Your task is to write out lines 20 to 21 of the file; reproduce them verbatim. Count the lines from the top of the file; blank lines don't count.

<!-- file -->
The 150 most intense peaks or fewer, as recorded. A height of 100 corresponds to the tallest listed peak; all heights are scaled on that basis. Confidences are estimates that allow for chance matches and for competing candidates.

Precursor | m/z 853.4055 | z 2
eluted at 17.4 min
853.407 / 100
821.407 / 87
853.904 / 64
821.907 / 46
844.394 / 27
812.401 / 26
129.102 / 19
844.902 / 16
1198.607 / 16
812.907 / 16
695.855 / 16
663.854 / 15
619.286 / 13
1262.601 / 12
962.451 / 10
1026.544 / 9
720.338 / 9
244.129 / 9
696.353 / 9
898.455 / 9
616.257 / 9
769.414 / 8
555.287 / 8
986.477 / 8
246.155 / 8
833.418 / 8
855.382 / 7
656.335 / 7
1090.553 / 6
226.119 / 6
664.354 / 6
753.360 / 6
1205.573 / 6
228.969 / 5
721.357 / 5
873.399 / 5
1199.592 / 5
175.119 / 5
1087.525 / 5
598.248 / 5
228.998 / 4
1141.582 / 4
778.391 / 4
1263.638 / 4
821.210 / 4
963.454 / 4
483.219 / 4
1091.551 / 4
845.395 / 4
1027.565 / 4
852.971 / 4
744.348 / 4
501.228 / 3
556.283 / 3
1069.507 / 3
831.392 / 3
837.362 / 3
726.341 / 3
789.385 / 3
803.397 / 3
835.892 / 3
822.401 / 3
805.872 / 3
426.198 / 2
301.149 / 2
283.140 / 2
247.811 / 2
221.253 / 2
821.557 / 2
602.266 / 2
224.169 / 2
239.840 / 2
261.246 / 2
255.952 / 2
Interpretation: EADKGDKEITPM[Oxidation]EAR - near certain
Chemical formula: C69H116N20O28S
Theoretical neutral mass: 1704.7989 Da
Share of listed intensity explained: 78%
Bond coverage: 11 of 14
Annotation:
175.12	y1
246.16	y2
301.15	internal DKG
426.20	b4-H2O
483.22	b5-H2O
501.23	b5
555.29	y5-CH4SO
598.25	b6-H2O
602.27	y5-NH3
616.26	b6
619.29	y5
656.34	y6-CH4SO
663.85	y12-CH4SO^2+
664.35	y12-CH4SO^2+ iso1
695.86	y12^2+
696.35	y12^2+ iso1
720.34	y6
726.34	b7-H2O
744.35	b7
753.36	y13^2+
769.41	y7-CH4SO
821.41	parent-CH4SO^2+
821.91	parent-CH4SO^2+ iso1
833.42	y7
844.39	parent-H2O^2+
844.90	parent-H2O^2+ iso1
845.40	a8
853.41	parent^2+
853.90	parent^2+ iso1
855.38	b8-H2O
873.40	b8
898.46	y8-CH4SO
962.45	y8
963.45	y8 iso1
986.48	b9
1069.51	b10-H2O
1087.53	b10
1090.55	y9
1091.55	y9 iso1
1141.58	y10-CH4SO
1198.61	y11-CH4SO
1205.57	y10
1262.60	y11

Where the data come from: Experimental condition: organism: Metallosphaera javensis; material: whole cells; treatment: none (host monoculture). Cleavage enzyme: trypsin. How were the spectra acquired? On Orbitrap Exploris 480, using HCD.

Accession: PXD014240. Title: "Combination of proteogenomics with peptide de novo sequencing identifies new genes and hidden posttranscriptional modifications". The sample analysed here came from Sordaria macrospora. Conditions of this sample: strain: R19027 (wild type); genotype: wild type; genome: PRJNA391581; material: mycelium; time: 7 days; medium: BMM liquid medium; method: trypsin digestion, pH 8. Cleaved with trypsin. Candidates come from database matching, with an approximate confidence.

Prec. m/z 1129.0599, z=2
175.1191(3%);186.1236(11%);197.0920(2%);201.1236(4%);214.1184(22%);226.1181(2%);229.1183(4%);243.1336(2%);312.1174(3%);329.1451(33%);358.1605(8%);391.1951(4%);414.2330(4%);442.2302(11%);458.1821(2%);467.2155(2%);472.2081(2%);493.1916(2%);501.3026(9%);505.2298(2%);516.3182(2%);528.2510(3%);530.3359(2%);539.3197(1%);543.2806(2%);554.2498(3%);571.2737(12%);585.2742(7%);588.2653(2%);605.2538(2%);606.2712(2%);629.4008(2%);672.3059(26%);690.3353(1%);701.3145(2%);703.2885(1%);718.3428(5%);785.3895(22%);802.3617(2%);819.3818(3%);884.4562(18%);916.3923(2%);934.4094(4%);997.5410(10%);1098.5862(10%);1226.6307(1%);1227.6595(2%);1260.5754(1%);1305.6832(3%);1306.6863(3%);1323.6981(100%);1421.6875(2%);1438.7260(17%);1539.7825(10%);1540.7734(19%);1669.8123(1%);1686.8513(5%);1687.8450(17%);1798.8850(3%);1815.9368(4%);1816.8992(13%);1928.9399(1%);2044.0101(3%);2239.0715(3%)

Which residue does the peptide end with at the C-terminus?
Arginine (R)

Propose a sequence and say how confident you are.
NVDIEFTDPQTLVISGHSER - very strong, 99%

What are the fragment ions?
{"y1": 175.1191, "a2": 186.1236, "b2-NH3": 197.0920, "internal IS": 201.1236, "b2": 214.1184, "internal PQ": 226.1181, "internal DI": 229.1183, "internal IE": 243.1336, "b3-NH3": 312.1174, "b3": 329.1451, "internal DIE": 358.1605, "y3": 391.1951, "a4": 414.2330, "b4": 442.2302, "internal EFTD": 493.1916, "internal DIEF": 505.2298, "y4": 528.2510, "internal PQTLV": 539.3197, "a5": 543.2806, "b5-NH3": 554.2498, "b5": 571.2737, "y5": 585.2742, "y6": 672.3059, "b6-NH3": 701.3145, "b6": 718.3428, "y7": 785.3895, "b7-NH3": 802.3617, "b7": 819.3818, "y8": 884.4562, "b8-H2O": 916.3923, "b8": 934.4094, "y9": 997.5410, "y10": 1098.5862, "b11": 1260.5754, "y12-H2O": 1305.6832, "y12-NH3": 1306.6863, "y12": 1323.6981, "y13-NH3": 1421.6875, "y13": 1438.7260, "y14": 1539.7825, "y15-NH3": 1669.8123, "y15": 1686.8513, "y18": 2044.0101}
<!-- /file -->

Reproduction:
720.338 / 9
244.129 / 9